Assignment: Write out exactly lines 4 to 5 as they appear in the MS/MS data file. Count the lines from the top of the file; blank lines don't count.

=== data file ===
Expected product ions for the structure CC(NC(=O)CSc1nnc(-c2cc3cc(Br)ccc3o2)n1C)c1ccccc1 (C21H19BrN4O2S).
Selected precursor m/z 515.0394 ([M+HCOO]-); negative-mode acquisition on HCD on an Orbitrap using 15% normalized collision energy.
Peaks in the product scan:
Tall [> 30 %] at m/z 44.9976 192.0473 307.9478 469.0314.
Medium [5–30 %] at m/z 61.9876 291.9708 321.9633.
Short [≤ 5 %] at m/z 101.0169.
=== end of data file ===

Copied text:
Tall [> 30 %] at m/z 44.9976 192.0473 307.9478 469.0314.
Medium [5–30 %] at m/z 61.9876 291.9708 321.9633.